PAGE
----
Tradescantia zebrina is a popular houseplant grown for its variegated foliage. This tender perennial native to southern Mexico and Guatemala can also be used as a seasonal groundcover or trailing accent in containers. To learn more about this tough plant in the spiderwort family, read this article...
Commonly called Wandering Jew, Tradescantia zebrina (=T. pendula; Zebrina pendula) is a popular houseplant in the spiderwort family (Commelinaceae) grown for its variegated foliage. There are other houseplants with this same common name (including the similar looking, but more robust, all green T. fluminensis); this one has attractive striped purplish-green leaves. This is the plant for the wanna-be-green-thumb! It is very tough and will thrive in almost any conditions indoors. This tender perennial native to southern Mexico and Guatemala can be grown outdoors in mild climates (zones 9-11) where it does not freeze or as an annual where winters are cold.
This creeping plant makes a good groundcover 6-12” high. It has succulent stems with ovate to lanceolate leaves clasping the stem. The upper leaf surface is green to purple with two wide, silvery-white stripes, while the lower leaf surface is a uniform deep magenta. If you look closely you can see the fine hairs along the leaf margins and may note that the surfaces seem to sparkle in bright light. Color intensity is greatest in full sun in our area, but in more southern locations too much sun will cause the colors to wash out. In low light conditions, stems lose lower leaves and the leaves lose much of their coloring. The stems will branch or root at the nodes, and ascend at the flowering tips. The stems break easily at the nodes. The watery, mucilaginous sap can cause skin inflammation in susceptible individuals.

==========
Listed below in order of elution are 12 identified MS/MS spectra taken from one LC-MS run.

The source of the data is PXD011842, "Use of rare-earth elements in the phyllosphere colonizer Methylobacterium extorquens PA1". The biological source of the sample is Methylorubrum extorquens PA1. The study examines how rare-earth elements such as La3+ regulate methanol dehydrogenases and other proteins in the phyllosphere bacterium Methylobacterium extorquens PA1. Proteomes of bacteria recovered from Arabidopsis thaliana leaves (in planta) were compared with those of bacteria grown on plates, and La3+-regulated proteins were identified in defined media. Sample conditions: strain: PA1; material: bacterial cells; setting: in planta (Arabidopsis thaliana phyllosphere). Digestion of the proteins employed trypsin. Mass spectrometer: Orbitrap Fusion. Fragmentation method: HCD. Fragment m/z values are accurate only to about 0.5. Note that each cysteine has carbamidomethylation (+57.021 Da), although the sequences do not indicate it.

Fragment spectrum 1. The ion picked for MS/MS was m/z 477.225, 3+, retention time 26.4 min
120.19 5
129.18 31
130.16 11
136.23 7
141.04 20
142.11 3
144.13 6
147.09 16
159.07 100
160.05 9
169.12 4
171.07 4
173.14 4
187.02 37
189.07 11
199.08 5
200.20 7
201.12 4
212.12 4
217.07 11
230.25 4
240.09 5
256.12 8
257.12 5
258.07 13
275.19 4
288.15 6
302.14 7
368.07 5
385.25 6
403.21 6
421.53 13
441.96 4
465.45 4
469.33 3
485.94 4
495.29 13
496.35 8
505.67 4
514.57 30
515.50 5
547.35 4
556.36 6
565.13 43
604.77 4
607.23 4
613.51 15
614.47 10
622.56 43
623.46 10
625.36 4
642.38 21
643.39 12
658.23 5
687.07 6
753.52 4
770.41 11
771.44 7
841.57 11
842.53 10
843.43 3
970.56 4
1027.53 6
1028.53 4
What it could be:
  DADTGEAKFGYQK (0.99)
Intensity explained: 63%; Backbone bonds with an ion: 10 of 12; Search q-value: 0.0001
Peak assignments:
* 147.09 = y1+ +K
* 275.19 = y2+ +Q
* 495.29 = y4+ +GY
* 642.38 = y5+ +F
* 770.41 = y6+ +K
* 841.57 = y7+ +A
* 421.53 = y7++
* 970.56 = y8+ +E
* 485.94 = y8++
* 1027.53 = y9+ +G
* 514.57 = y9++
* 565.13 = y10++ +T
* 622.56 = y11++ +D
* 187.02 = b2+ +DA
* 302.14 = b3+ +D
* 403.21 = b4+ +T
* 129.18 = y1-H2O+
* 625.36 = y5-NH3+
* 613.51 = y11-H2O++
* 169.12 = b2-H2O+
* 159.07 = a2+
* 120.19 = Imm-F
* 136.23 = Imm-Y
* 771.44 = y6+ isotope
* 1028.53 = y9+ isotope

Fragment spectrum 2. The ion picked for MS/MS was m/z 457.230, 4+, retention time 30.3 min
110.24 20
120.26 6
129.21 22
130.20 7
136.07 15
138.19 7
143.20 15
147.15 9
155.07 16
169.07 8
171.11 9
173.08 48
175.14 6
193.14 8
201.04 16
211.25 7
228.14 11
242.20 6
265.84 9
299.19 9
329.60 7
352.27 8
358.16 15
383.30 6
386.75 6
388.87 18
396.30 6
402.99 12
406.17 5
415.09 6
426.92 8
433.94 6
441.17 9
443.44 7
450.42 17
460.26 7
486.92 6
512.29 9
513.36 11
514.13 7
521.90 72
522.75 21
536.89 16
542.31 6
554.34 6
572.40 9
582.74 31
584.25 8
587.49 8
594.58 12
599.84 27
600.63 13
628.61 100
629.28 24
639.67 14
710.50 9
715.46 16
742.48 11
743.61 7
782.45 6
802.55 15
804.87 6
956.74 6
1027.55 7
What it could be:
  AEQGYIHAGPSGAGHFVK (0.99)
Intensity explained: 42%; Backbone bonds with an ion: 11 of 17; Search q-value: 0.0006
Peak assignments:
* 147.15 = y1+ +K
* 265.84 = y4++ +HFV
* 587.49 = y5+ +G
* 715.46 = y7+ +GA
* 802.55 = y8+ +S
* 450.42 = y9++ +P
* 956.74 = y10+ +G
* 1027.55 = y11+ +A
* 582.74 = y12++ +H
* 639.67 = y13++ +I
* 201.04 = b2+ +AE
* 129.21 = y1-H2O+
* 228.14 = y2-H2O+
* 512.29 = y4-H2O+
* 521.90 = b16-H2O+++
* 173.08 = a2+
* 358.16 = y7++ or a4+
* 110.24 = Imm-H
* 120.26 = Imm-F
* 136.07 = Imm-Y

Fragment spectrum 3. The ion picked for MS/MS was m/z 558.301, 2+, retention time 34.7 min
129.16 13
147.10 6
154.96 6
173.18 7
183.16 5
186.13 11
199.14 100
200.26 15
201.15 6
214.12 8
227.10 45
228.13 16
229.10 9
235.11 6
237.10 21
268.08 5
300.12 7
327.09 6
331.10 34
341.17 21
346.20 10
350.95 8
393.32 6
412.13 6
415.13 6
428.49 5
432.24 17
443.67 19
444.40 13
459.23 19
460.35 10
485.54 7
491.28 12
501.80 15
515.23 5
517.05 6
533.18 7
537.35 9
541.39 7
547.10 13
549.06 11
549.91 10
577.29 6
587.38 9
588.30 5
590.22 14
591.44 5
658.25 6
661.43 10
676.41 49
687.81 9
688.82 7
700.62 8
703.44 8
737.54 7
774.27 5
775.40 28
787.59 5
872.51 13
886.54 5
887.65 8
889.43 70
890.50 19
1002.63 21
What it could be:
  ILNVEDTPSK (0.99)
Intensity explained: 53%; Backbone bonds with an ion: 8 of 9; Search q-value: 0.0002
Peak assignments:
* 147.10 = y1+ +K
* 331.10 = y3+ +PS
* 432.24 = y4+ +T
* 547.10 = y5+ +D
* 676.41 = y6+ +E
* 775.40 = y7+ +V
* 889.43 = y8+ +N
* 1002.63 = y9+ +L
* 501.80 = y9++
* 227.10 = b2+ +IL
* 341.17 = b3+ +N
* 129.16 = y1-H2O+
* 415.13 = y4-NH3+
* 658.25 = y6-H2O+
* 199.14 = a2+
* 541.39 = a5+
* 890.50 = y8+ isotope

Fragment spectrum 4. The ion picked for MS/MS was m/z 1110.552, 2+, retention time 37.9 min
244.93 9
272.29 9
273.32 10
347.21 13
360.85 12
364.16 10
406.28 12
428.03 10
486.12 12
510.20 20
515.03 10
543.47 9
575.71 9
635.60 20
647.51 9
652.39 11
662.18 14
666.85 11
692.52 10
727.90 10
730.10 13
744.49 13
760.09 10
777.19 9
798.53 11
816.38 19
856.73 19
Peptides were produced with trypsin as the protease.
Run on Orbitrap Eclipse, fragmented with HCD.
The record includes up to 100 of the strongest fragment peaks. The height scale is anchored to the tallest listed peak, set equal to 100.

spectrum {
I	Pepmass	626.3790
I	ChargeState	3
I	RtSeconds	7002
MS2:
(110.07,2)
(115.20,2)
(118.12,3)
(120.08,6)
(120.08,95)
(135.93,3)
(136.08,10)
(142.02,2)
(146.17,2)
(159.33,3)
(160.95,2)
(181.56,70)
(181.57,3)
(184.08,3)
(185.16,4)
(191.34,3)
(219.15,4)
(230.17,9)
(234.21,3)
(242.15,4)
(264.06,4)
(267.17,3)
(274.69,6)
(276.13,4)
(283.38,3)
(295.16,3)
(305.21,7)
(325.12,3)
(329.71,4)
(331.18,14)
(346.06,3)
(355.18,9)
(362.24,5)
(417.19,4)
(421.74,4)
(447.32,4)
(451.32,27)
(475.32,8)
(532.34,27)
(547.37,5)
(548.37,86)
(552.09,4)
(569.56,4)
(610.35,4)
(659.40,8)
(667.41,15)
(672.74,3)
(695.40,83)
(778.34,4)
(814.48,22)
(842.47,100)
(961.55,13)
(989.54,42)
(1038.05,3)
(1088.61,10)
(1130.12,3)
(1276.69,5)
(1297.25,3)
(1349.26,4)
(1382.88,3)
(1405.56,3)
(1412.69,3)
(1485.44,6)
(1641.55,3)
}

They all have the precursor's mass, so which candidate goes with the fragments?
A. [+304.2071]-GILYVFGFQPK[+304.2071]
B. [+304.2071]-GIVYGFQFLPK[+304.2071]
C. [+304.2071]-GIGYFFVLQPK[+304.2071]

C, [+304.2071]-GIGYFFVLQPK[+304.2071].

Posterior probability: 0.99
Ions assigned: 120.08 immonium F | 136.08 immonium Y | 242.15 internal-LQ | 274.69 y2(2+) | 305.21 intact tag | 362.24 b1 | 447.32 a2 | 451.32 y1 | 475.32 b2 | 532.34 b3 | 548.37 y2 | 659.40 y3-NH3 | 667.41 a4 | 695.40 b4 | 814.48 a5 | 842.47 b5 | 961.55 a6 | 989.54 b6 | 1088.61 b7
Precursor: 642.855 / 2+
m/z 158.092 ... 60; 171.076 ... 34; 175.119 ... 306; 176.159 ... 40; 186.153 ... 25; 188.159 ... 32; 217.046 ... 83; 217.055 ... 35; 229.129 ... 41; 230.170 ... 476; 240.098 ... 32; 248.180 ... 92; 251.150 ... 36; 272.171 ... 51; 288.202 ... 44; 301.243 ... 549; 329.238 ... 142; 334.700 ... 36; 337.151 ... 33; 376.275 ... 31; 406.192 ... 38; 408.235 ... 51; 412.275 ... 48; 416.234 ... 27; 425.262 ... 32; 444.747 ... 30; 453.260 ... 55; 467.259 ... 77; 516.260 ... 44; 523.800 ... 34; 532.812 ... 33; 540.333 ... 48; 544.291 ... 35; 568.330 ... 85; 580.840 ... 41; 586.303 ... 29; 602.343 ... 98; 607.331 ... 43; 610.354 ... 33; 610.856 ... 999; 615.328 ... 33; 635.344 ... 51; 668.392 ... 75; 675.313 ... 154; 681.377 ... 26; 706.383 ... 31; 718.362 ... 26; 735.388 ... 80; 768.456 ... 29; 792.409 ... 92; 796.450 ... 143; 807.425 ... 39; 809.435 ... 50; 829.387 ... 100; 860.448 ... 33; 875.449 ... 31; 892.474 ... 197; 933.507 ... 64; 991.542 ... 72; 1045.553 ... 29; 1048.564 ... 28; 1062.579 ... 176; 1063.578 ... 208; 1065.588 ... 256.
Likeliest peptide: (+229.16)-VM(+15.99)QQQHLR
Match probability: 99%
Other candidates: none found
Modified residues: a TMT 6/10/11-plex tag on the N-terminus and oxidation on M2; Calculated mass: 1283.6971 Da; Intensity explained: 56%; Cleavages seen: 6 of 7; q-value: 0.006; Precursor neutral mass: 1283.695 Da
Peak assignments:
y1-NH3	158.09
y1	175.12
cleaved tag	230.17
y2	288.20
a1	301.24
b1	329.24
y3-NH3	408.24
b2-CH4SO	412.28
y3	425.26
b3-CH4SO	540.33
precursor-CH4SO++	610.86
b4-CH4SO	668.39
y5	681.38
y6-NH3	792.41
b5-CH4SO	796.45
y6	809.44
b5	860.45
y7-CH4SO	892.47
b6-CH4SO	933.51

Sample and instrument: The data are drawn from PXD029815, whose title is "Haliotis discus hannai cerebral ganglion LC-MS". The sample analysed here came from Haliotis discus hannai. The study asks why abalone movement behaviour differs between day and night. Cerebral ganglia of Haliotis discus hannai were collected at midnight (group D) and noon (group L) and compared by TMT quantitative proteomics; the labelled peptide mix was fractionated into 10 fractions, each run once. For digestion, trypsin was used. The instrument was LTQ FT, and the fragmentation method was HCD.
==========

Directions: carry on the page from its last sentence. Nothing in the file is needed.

The inconspicuous boat-shaped flowers are white to lavender. Like other tradescantia flowers, they have 3 petals and prominent yellow anthers. Plants may bloom sporadically throughout the year, although they rarely appear on indoor plants.
This plant does best in light shade outdoors, but bright light indoors. It can be moved outdoors after all danger of frost has passed, but be sure to acclimate it gradually to brighter conditions to prevent sunburn. Provide regular water, but this plant does well if the soil is allowed to dry out between waterings. It tolerates heavy pruning, and pinching the plants will promote denser foliage. Any leggy growth can be pruned off as cuttings for propagation.
T. zebrina makes a good trailing plant for seasonal containers or an underplanting with larger houseplants, such as a hibiscus standard, plumeria, or ficus tree. It can be used to fill in at the base of other tall tropicals such as cannas, bananas and elephant ears, either in containers or in the ground. Or treat it like an annual and plant cuttings in the ground for the growing season once all danger of frost has passed. It is fast-growing, with trailing stems that can become straggly (especially in low light conditions), so you may want to renew containers by adding tip cuttings back in the top periodically.
Many people acquire this plant from friends or plant sales as each segment is capable of producing a new plant. T. zebrina is easily started from cuttings which root readily in water or moist soil. It can also be layered, as roots form at the nodes when in contact with moist soil. A few cultivars, such as ‘Purpusii',‘Tricolor’ or ‘Quadricolor’, are sometimes mentioned, but they don’t seem to differ significantly from the species.
- Tradescantia zebrina – on the MissouriBotanic Garden’s Kemper Center for Home Gardening website
- Tradescantia zebrina – on Floridata
– Susan Mahr, University of Wisconsin - Madison